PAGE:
Microorganisms, such as baker’s yeast, can be used as cell factories to produce different chemicals and proteins, such as commonly used pharmaceuticals as insulin. By modifying the cell factories researchers are trying to increase the yield and speed of the production processes. In a new study, researchers in systems biology at Chalmers provide us with a new yeast model focusing on one of the limiting steps of the cell factory production − the secretory pathway.
The secretory pathway in eukaryotic cells consists of several different organelles that involve transportation and different modifications of proteins. This very complex pathway is – and has been historically − a target for improving recombinant protein expression in the cells in order to develop efficient cell factories. But due to its natural complexity, there has so far been a lack of tools to systematically optimize this pathway to produce any recombinant protein.
Advanced model can lead to better cell factory production
“We aimed to systematically understand protein secretion in yeast to better design the yeast cell factory for recombinant pharmaceutical and industrial production of proteins such as insulin and α-amylase, an enzyme that converts starch into sugars,” says Feiran Li, postdoc in systems and synthetic biology at Chalmers and first author of the study.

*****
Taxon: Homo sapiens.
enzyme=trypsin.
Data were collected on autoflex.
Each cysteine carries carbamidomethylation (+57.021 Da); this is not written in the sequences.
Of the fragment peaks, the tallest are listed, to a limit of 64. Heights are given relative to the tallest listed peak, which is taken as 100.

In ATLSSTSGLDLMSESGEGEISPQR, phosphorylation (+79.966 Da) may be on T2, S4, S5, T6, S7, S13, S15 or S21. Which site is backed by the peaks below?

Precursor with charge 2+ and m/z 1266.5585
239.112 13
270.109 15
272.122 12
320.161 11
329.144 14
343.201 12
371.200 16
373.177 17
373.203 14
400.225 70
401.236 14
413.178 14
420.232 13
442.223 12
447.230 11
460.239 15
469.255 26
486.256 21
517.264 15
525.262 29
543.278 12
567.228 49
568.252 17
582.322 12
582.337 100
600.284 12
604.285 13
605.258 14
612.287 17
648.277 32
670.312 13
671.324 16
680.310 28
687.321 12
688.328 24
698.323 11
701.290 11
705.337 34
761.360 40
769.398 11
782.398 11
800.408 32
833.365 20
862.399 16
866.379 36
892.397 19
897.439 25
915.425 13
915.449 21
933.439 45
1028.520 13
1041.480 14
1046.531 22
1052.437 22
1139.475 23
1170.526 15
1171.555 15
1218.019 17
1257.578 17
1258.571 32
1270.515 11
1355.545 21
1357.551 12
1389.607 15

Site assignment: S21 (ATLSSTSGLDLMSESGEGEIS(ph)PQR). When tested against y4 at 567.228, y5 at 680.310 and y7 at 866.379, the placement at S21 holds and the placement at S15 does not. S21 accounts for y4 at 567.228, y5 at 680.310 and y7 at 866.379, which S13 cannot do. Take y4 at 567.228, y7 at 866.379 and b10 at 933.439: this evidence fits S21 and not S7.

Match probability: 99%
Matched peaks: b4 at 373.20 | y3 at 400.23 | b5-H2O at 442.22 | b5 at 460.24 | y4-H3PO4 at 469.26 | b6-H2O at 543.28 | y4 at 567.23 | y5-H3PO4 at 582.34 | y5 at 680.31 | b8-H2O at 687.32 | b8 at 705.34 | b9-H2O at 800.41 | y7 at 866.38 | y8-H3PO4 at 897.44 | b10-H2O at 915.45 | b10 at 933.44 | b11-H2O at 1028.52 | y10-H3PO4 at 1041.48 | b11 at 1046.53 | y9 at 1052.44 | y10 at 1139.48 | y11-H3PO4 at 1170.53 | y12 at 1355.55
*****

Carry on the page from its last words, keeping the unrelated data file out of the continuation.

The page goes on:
Model predicts engineering targets
The model is the first complex and advanced protein secretory model containing the detailed processes of how the proteins are synthesized and modified to their mature form in the cell. This model enables multiple types of simulations, including the competition between those recombinant and native secretory proteins for the limited resources.
“We predicted the engineering targets for eight recombinant proteins produced in yeast and experimentally validated several predicted targets for α-amylase. For the first time, a model can systematically predict the engineering targets in both the metabolic and protein secretory part,” says Feiran Li.
Rational cell factory strain design
By identifying engineering targets (such as gene amplification targets) the model can be used for rational cell factory strain design, for industrial or pharmaceutical protein production.
“The model also facilitates in silico testing of various hypotheses for protein expression and secretion, which will boost the fundamental understanding of the complex secretory pathway”, says Feiran Li, continuing:
“We also tested several hypotheses and identified that the so called retro-translocation capacity could prevent degradation of excessive misfolded protein. This can lead to the accumulation of those proteins which is related to human diseases such as Alzheimer’s and Parkinson’s.”
Text: Susanne Nilsson Lindh
Photo: Martina Butorac